Recently members of one of my mailing lists received e-mail purportedly from me, and thought that I had been hacked. I am quite paranoid about computer security, so know that my systems are all secure. It takes several hours a week (at least) to do this. What I believe happened is that someone on my list has been hacked, and one of my e-mail messages to the list was intercepted, and the list was used for phishing purposes.

We all need to know how to identify perhaps innocent-looking e-mails that are maliciously directed at us. I really recommend using Google's Gmail because it is very effective at filtering out such messages. Here is an example of a phishing message from my gmail spam folder: (I have highlighted suspicious things for your edification, but the whole message reeks of unreality.)

Bank of America
115 W 42nd St, New York, NY 10036, USA
From Desktop of Mr. Jeff Anderson
Our Ref: BOF-0XX2/987/20

It is my modest obligation to write you this letter as regards the Authorization of your owed payment through our most respected financial institution (Bank of America). I am Mr. Jeff Anderson, TRANSFER INSPECTION OFFICER, foreign operations Department Bank of America, the British Government in Conjunction with us government, World Bank, united Nations Organization on foreign Payment matters has empowered my bank after much consultation and consideration to handle all foreign payments and release them to their appropriate beneficiaries with the help of a Representative from Federal Reserve Bank of New York.

As the newly Appointed/Accredited International Paying Bank, We have been instructed by the world governing body together with the committee on international debt reconciliation department to release your overdue funds with immediate effect; with this exclusive vide transaction no.: wha/eur/202,password: 339331, pin code: 78569, having received these vital payment numbers, you are instantly qualified to receive and confirm your payment with us within the next 96hrs.

Be informed that we have verified your payment file as directed to us and your name is next on the list of our outstanding fund beneficiaries to receive their payment. Be advised that because of too many funds beneficiaries, you are entitled to receive the sum of $14.5M,(Fourteen Million Five Hundred Thousand Dollars only), as to enable us pay other eligible beneficiaries.

To facilitate with the process of this transaction, please kindly re-confirm the following information below:

1) Your Full Name:
2) Your Full Address:
3) Your Contact Telephone and Fax No:
4) Your Profession, Age and Marital Status:
5) Any Valid Form of Your Identification/Driver's License:
6) Bank Name:
7) Bank Address:
8) Account Name:
9) Account Number:
10) Swift Code:
11) Routing Number:

As soon as we receive the above mentioned information, your payment will be processed and released to you without any further delay. This notification email should be your confidential property to avoid impersonators claiming your fund. You are required to provide the above information for your transfer to take place through Bank to Bank Transfer directly from Bank of America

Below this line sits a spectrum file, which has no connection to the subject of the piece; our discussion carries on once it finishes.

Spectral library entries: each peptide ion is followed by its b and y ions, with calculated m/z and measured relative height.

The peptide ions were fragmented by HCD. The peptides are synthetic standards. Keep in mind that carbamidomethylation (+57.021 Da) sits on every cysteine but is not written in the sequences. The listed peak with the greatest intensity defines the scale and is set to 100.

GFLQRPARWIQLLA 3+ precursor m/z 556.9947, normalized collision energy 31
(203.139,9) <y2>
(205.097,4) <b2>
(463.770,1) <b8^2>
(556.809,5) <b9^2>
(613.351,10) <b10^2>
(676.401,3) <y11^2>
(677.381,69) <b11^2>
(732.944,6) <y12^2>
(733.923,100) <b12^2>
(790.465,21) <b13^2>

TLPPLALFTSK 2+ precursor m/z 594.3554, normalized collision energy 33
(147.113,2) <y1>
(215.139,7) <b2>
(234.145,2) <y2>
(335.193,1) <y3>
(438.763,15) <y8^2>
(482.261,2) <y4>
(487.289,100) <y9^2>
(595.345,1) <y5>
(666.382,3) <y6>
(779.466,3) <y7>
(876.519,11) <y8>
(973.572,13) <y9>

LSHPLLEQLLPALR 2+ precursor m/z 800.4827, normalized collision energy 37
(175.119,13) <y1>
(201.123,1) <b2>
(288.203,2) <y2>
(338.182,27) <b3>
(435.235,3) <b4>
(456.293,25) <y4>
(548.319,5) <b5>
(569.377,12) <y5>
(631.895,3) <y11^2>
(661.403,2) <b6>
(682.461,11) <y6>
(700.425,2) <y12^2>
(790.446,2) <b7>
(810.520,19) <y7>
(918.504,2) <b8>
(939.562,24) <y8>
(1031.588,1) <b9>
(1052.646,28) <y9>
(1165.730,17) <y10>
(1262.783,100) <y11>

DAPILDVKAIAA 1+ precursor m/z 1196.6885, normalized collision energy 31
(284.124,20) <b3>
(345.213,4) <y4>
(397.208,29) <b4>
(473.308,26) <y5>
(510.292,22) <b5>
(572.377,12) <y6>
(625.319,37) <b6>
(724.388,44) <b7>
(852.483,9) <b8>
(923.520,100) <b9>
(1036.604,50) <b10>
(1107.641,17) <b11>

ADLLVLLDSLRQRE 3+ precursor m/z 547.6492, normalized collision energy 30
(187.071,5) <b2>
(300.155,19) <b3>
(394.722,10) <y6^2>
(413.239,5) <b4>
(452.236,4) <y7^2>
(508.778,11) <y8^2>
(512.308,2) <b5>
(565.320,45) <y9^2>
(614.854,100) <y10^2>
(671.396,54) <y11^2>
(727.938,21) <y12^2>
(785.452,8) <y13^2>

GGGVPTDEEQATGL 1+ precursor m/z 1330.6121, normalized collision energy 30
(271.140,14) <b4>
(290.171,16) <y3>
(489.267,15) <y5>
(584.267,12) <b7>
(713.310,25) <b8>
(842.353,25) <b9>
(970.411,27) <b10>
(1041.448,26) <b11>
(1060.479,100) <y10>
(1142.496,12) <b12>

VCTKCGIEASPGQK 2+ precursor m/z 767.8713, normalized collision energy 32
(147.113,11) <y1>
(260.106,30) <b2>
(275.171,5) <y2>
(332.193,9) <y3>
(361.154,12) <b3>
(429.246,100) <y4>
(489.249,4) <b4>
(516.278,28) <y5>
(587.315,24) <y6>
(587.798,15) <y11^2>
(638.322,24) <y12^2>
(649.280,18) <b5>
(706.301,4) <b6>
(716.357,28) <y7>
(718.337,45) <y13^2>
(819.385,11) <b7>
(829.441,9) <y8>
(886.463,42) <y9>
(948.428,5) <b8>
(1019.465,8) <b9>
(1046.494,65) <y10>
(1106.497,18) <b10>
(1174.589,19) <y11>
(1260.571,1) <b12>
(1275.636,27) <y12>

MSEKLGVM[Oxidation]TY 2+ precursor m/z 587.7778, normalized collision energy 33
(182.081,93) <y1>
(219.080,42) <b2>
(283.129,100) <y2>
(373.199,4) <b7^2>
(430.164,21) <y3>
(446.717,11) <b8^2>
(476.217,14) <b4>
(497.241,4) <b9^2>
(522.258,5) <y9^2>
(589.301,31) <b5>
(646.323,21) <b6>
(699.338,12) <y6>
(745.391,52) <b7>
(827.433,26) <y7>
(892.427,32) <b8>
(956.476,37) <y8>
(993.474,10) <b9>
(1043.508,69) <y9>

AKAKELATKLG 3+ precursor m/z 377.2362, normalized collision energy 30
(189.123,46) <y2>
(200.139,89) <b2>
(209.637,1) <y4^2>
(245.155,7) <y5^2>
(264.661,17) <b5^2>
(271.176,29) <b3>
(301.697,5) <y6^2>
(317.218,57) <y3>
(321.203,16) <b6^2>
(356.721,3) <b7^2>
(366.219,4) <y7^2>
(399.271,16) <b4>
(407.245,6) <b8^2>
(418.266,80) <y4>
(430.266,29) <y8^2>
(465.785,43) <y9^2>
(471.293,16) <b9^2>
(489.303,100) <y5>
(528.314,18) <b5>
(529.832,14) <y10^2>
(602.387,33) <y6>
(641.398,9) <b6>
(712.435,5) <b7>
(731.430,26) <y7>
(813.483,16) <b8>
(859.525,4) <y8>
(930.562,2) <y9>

We Look Forward To Serving You Better.

Mr. Jeff Anderson,
Bank of America

The information they request is sufficient for the sender to clean out your banking account!

Note that it is trivially easy to change the From: name of the message sender, so you can never trust this. But you can go further to see who really sent this; in Thunderbird, you can do this in the View menu and selecting headers/all. Or, you can use View/Message Source. You will then be presented with the full route that the e-mail took through the internet:

Received: by 2002:a67:dd83:0:0:0:0:0 with SMTP id i3-v6csp981460vsk;
        Sat, 1 Sep 2018 16:10:47 -0700 (PDT)
X-Google-Smtp-Source: ANB0VdZP5hl5aj9eEycLEMUKsu50rwHbVtD3eFwrpKkxQHSyScHj/buTJ31eUH8T0iuli8JSma2P
X-Received: by 2002:a63:24c:: with SMTP id 73-v6mr20914277pgc.252.1535843447249;
        Sat, 01 Sep 2018 16:10:47 -0700 (PDT)
ARC-Seal: i=1; a=rsa-sha256; t=1535843447; cv=none;; s=arc-20160816;
ARC-Message-Signature: i=1; a=rsa-sha256; c=relaxed/relaxed;; s=arc-20160816;
ARC-Authentication-Results: i=1;;
       spf=pass ( domain of designates as permitted sender)
Return-Path: <>
Received: from ( [])
        by with ESMTP id 81-v6si15855928pfw.261.2018.;
        Sat, 01 Sep 2018 16:10:47 -0700 (PDT)
Received-SPF: pass ( domain of designates as permitted sender) client-ip=;
       spf=pass ( domain of designates as permitted sender)
Received: from mf-smf-unw008c1 ( [])
	by (Postfix) with ESMTP id 44E042005B0;
	Sun,  2 Sep 2018 08:10:28 +0900 (JST)
Received: from ([])
	by mf-smf-unw008c1 with ESMTP
	id wF2CfsSribXPgwF2CfG9li; Sun, 02 Sep 2018 08:10:28 +0900
Received: from User ( [])
	by (Postfix) with SMTP id 42B83C59D61;
	Sun,  2 Sep 2018 08:09:52 +0900 (JST)
Reply-To: <>
Date: Sun, 2 Sep 2018 01:10:29 +0200
MIME-Version: 1.0
Content-Type: text/plain;
Content-Transfer-Encoding: 7bit
X-Priority: 3
X-MSMail-Priority: Normal
X-Mailer: Microsoft Outlook Express 6.00.2600.0000
X-MimeOLE: Produced By Microsoft MimeOLE V6.00.2600.0000